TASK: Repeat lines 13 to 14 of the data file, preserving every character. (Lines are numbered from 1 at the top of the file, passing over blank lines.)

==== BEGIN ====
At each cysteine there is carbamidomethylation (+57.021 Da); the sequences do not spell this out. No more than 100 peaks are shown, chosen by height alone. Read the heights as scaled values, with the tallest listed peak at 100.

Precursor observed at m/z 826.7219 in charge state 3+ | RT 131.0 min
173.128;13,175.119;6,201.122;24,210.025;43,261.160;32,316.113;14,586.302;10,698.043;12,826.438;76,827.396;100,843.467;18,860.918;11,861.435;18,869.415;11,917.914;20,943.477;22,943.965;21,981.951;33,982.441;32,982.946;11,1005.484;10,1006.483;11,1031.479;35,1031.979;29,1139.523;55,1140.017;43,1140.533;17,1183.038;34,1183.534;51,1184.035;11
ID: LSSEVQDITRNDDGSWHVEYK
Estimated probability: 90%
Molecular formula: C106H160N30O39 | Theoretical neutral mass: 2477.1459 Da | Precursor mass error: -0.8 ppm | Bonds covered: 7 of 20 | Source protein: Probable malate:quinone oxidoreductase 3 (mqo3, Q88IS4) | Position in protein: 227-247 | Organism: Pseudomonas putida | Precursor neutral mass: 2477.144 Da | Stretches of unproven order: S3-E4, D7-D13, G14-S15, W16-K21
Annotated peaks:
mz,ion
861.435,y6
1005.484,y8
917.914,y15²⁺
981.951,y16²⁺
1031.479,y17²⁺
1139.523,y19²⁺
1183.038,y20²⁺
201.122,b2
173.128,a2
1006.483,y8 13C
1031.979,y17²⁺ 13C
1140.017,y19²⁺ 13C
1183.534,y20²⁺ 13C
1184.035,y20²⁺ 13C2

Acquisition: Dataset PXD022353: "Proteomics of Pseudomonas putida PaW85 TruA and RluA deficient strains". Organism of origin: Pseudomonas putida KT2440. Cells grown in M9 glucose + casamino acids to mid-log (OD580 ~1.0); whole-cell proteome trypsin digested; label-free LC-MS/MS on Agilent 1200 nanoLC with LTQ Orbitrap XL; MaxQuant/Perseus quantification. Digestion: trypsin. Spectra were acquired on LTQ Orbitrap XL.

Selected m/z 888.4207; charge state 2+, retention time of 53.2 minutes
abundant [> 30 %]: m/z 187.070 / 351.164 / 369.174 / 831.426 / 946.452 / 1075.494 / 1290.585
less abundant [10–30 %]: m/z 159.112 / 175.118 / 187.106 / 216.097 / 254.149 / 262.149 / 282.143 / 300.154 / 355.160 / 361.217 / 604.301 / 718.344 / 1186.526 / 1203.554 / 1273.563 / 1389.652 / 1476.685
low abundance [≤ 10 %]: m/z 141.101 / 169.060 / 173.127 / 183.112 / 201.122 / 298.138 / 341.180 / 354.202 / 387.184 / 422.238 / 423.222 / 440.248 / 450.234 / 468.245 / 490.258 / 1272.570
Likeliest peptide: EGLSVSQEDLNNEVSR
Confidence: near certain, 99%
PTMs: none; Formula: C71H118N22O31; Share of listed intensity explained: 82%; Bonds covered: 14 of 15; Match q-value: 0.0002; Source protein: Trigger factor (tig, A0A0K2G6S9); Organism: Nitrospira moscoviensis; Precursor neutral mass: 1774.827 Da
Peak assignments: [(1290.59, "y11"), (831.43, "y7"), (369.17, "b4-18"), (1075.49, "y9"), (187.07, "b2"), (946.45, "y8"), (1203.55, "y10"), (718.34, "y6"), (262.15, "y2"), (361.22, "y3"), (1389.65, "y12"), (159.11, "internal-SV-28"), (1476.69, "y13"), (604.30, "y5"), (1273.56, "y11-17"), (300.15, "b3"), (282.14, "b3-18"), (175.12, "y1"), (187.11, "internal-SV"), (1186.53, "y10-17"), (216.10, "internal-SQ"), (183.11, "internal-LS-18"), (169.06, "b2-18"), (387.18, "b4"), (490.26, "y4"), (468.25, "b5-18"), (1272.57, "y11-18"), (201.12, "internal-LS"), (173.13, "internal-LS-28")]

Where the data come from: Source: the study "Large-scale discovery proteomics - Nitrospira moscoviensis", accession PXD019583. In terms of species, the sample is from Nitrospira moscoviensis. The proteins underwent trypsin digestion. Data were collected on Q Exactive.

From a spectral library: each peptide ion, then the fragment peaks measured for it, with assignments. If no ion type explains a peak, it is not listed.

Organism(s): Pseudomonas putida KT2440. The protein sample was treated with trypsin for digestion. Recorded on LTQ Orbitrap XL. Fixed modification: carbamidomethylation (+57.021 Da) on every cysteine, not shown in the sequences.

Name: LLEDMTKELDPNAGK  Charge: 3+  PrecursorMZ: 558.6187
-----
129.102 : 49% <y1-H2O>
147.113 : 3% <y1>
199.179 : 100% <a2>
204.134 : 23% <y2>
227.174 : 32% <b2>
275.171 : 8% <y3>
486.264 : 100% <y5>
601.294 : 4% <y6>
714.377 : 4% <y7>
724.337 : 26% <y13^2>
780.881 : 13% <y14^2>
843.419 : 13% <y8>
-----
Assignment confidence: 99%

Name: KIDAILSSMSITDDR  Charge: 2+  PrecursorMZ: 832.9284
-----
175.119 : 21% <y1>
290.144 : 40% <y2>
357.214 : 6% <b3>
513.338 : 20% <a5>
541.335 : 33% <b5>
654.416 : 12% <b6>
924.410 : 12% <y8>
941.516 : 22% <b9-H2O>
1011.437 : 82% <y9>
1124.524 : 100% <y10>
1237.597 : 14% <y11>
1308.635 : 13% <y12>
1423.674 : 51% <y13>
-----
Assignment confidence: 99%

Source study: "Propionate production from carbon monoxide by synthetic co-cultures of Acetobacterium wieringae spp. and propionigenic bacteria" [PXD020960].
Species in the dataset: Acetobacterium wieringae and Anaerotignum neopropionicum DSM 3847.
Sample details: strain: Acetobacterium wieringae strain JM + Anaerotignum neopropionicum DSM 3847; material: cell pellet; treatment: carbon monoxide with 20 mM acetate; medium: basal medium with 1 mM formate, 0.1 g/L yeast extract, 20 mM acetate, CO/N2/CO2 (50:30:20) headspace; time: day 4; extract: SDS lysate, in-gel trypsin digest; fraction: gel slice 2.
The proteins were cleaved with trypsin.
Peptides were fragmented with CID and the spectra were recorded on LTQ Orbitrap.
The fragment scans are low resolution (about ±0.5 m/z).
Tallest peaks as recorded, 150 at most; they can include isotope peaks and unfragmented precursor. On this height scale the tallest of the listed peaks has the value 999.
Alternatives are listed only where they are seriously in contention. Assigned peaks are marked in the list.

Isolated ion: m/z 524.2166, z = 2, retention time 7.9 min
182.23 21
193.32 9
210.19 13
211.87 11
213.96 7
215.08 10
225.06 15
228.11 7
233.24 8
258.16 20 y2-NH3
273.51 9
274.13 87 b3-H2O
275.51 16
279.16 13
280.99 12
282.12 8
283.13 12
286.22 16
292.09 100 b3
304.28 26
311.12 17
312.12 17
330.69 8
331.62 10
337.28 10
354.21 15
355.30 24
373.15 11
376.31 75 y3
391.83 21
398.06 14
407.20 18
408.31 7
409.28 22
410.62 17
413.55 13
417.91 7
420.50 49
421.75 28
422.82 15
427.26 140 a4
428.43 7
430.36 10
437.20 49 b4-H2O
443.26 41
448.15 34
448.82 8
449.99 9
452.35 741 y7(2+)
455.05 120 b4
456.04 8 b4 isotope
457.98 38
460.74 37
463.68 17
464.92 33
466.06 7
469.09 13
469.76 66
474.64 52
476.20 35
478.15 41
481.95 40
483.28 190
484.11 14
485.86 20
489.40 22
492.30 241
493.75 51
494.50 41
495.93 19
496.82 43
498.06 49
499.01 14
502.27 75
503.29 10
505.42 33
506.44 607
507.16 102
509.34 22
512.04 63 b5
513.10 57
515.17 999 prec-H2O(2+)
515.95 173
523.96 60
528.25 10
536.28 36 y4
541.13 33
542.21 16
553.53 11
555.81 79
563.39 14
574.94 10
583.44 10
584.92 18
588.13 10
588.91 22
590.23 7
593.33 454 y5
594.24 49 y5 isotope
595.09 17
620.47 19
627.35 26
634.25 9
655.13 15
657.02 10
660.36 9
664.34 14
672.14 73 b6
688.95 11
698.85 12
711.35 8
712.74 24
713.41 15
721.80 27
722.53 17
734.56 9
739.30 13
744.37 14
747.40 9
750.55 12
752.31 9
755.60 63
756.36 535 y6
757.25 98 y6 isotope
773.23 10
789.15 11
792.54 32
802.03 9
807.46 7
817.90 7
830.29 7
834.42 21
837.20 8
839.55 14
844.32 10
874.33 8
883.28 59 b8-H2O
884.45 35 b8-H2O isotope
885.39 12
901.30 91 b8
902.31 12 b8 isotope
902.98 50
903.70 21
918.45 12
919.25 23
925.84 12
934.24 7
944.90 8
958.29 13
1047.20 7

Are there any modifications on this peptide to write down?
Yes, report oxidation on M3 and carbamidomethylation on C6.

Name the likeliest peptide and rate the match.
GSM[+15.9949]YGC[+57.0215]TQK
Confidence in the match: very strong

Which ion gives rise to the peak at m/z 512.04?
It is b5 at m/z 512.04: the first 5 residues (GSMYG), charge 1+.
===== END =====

1031.479,y17²⁺
1139.523,y19²⁺